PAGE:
Desert Companion

The Rising Dark


Veronica Klash
Photography by Brent Holmes

The Dark Arts Market is finding an audience for its celebrations of the charmingly macabre and the strangely beautiful

It’s a Friday the 13th. We park in the crowded dirt lot by Artifice. As we wait for the light to change at the Charleston Boulevard crosswalk, I notice the population around us. They’re clad mostly in black, fishnet stockings make an appearance or two, and there are piercings, tattoos, and hair in magnificent colors only found in rainbows. But there are also strollers, toddlers, teens, and everything in between. The Dark Arts Market at Cornish Pasty is for the whole (Addams) family. After all, the family that’s weird together stays together. And, according to founder Erin Emre, “lots of weirdness” is one of the market’s best features.

As the name implies, the event showcases vendors who deal in the macabre, dabble in the peculiar, but, most important, deliver artistry. Once inside Cornish Pasty, we — along with many others; the back room and billiard area are both brimming — examine tables decorated in chilling craftsmanship. An assortment of jars containing reptiles suspended in clear liquid churns my stomach. In stark contrast, the neighboring table is home to dainty tea cups, each emblazoned with a single, shiny gold, not-safe-for-work word. There are also coffin-shaped shelving units and intricate jewelry in all the many shades of black.

My husband lingers by a fluffy white taxidermied jackalope with millennial-pink glossy eyes, wearing a floral prairie dress. I recognize the look in his eyes and tell him we should take her home; he sighs and reveals the price tag. It’s completely justified, but sadly out of our range. My luck is better, and I snag a matte sea-foam-green tiki mug starring a menacing and beautifully textured aquatic creature. We continue to navigate the crowd, waiting for our table, as a charismatic sword-swallower takes the stage.

Emre began The Dark Arts Market as a small gathering after traditional festivals and arts venues rejected her for being “too weird.” But something about this small gathering has struck a chord in the community, and attendance has been increasing steadily. I meet Emre at the urban farm McKee Ranch, her workplace, to discuss the Market. While redressing a fly-covered bandage for Duncan, a burro, she explains the increase in turnout as a response to the event’s humility and lack of pretension. She describes it as “dinner with friends” — particularly challenging for someone who characterizes herself as an “antisocial hermit type.”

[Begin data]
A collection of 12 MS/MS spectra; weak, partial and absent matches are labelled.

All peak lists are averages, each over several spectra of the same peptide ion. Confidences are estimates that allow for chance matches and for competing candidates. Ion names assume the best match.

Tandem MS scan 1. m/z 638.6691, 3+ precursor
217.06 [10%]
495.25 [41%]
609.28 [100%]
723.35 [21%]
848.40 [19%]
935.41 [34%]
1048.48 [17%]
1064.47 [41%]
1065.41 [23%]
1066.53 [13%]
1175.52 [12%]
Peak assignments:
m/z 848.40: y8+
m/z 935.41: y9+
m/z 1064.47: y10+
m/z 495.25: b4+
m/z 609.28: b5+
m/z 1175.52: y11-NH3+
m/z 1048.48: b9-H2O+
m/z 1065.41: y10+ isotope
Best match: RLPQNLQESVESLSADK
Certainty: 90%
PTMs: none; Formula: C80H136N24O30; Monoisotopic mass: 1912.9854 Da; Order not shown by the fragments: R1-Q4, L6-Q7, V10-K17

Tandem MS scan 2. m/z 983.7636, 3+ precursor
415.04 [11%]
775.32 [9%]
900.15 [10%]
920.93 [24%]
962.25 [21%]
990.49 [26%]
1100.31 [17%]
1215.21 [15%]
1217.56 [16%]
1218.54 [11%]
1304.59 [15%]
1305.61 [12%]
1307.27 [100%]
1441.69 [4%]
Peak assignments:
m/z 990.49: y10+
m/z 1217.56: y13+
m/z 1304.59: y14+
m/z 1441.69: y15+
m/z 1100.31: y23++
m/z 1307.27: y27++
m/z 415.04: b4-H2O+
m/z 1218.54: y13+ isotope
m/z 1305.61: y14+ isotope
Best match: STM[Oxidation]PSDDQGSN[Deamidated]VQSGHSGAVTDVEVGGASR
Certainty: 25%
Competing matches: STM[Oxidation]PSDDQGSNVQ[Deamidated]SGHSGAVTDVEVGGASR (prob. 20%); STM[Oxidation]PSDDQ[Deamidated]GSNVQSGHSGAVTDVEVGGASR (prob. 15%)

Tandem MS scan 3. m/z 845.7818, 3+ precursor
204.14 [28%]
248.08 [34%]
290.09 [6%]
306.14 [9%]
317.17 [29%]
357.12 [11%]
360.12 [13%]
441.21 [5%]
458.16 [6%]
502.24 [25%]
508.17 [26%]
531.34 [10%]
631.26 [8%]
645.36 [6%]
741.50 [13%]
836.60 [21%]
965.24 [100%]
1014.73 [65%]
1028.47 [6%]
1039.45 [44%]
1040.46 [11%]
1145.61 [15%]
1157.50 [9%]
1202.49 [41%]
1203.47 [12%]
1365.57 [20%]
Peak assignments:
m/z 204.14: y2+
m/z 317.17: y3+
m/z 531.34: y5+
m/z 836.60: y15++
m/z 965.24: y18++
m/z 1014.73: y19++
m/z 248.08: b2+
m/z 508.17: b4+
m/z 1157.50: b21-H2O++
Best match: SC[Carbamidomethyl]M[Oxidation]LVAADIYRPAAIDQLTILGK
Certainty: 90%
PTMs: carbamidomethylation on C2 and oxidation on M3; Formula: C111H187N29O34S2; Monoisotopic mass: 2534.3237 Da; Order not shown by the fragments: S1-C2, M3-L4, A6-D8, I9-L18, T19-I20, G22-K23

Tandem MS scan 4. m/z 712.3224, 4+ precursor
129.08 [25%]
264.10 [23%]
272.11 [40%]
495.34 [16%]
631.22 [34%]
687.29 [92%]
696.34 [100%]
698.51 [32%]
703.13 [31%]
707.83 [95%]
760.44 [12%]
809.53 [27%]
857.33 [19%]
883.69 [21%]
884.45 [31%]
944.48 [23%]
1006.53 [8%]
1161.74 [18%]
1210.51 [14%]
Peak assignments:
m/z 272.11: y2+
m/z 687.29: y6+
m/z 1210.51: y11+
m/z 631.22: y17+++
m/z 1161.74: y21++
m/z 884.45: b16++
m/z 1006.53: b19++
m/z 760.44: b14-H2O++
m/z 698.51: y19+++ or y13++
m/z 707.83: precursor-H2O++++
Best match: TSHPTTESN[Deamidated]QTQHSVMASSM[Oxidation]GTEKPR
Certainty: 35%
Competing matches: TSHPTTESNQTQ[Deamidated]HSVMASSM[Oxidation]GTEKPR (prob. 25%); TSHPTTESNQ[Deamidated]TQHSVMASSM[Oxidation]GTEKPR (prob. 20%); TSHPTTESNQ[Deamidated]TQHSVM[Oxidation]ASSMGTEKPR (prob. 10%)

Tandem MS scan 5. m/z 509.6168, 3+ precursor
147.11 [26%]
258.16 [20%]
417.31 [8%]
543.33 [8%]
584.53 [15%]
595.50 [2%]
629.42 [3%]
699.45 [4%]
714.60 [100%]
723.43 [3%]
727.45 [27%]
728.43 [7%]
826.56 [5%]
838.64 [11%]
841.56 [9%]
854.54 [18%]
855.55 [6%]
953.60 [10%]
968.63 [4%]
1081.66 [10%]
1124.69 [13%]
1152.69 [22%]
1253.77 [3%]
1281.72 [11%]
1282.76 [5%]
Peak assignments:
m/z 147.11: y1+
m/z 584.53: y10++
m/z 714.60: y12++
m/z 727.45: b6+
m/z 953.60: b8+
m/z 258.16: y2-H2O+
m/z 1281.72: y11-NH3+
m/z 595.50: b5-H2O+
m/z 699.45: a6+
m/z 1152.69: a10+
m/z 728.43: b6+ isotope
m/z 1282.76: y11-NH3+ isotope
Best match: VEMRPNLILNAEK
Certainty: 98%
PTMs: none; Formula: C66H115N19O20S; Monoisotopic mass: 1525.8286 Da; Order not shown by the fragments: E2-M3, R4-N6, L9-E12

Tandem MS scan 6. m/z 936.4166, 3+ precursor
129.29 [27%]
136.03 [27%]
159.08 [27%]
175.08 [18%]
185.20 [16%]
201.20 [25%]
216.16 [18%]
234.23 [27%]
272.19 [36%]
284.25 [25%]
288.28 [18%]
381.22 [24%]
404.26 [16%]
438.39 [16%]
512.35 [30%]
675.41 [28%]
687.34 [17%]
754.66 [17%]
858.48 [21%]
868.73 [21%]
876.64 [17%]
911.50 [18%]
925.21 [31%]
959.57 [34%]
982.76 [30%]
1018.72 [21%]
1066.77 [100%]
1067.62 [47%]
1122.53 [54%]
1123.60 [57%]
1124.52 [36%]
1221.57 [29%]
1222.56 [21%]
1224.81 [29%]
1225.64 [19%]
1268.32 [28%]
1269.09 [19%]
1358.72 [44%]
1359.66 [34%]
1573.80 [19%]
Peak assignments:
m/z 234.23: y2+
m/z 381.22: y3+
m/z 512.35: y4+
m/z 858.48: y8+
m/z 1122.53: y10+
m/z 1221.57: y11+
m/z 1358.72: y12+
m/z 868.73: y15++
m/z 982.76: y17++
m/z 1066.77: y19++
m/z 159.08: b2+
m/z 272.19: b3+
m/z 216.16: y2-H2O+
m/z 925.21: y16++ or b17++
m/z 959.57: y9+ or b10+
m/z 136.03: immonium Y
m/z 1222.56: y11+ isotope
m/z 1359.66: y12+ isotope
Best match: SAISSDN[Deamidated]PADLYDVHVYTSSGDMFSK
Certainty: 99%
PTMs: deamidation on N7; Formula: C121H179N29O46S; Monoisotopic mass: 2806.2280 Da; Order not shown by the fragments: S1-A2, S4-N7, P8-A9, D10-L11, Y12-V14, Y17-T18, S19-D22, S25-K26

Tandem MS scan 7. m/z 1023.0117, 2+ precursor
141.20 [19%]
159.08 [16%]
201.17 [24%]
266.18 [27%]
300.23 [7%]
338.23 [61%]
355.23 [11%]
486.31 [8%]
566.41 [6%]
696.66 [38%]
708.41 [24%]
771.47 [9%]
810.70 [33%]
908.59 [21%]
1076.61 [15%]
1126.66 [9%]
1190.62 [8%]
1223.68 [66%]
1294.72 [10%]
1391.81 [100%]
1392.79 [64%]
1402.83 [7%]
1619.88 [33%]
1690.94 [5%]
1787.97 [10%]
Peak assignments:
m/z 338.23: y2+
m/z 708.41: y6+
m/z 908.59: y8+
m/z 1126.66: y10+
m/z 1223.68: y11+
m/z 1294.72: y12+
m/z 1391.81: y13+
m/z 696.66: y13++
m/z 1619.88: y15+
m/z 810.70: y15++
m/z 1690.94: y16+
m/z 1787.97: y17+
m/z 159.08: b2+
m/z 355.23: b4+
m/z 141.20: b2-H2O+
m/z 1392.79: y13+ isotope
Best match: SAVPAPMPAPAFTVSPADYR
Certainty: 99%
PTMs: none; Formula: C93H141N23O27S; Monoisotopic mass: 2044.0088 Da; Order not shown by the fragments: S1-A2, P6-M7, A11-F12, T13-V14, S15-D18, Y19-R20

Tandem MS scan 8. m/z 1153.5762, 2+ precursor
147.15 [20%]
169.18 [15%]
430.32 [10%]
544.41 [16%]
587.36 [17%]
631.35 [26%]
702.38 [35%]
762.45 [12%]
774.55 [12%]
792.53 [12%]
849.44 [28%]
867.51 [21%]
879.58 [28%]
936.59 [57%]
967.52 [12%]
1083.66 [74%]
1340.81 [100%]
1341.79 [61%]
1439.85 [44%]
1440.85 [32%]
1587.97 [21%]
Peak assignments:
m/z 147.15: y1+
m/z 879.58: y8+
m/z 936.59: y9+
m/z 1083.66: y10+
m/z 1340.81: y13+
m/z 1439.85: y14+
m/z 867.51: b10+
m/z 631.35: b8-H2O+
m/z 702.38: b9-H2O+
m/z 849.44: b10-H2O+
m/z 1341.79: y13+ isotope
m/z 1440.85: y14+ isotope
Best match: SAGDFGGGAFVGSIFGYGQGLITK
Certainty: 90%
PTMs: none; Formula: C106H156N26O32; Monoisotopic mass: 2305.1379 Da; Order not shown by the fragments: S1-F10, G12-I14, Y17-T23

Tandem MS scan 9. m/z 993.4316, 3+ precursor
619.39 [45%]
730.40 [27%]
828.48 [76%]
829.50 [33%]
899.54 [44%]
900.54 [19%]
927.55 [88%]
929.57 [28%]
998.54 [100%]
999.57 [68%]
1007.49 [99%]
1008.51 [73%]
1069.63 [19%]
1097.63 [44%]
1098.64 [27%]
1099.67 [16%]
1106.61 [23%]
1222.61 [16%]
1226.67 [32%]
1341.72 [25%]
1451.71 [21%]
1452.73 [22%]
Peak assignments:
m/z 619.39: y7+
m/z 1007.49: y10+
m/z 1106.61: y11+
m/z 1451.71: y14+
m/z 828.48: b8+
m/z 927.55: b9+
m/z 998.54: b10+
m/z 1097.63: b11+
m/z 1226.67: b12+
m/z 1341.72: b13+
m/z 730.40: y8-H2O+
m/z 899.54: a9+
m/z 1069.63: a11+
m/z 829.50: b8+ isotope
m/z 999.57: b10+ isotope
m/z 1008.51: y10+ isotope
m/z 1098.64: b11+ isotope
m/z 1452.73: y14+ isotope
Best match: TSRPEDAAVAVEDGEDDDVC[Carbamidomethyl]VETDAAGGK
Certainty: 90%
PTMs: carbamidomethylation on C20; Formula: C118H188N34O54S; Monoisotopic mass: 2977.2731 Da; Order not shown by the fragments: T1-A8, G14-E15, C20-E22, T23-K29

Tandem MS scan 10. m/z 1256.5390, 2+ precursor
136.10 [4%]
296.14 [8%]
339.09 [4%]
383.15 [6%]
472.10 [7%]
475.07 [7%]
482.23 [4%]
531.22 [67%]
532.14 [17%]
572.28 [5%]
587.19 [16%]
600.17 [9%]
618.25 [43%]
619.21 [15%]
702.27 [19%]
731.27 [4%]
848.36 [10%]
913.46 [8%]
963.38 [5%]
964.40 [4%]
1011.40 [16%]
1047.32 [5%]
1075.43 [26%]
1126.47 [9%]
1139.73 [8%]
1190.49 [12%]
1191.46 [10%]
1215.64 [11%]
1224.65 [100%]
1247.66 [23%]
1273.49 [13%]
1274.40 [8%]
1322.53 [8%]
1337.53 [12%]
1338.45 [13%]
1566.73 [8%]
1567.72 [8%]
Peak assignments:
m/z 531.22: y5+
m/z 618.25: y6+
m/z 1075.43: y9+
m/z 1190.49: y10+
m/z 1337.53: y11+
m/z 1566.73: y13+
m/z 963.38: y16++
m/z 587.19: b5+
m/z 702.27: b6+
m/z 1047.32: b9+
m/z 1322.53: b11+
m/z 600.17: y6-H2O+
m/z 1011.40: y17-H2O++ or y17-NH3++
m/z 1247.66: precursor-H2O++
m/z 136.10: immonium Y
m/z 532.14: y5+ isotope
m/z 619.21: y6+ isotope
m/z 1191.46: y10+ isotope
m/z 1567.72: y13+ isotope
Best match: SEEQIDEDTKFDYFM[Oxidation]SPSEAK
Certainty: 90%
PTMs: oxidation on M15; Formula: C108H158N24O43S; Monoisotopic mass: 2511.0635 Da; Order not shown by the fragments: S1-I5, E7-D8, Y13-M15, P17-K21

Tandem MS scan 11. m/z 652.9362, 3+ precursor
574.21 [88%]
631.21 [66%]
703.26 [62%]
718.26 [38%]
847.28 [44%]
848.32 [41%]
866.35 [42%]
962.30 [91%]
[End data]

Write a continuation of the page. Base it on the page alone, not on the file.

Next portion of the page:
Photography by Brent Holmes


What does one find at a Dark Arts Market? Erin Emre’s “finch ossuary,” a tiny terrarium of bird bones, for one. $80.


Photography by Brent Holmes

Artist Slade Vegas fashions these embroidered doodads, with prices that range from $10 and up. Preview her work at


Photography by Brent Holmes

These cuties were devised by artisans Christopher Moore under the name We Become Monsters. Time for a new spirit animal!


Photography by Brent Holmes

Turn your barbecue into a macabrecue with these firepit
skulls. “We strive to make the most realistic portrayal of a human skull,” insists FKAfire Skulls. Various prices.

She makes a concentrated effort because what started out as a defiant middle finger to the venues that rejected her has morphed into a platform for emerging artists, some who are still figuring out how to make money creating the unusual things they love. In our conversation, punctuated by rooster crows and goat bleats, Emre stresses time and again the importance of that platform and getting those artists seen.

“The biggest challenge is to keep pushing forward so that these kids have a platform, ’cause it’s not about me anymore,” she says. At first glance, this “accidental promoter” might seem like a contradiction — a warm, welcoming smile surrounded by labyrinthine face tattoos, the bright sunshine of McKee Ranch in contrast to the darkness of the Market. Emre, however, is nothing if not consistent: The care provided to Duncan sprouts from the same heart that’s pushing boundaries and encouraging creativity.

Thinking about the future, she says, “Some people want it to get bigger; I really like the homey feeling.” The Market feels DIY in the best sense of the acronym — it’s the embodiment of forging something out of nothing. “The owners of Cornish Pasty, they’re amazing,” she says. “For the last three times that we’ve done the Dark Arts Market, they’ve allowed us to come and set up for no charge. To me, that’s what supporting the artist really means.” This allows Emre to charge vendors a smaller fee, helping ensure the evening will be profitable for them.

Support comes from

The one-night-only Market normally takes place on Fridays the 13th. However, since we’ve run out of those this year, Saturday the 13th will have to do. There was no way Emre would pass up the chance to mount Dark Arts Market during October, the most appropriate month. Cornish Pasty is on board to host the free bizarre bazaar again, but keep an eye on social media just in case. During this month’s event, Market-goers can look forward to artists selling ghoulish wares, more arresting sideshow performances, insect pinning, and the Hearse Kids, who will have a variety of hearses on display for the funereally inclined. What better way to set the mood for Halloween celebrations to come?

Of course, the real draw will be the sense of camaraderie and family among those who might be just a little too strange or different for the rest of the world.

THE DARK ARTS MARKET October 13, 7p-midnight, Cornish Pasty Company, 10 E. Charleston Blvd., $5,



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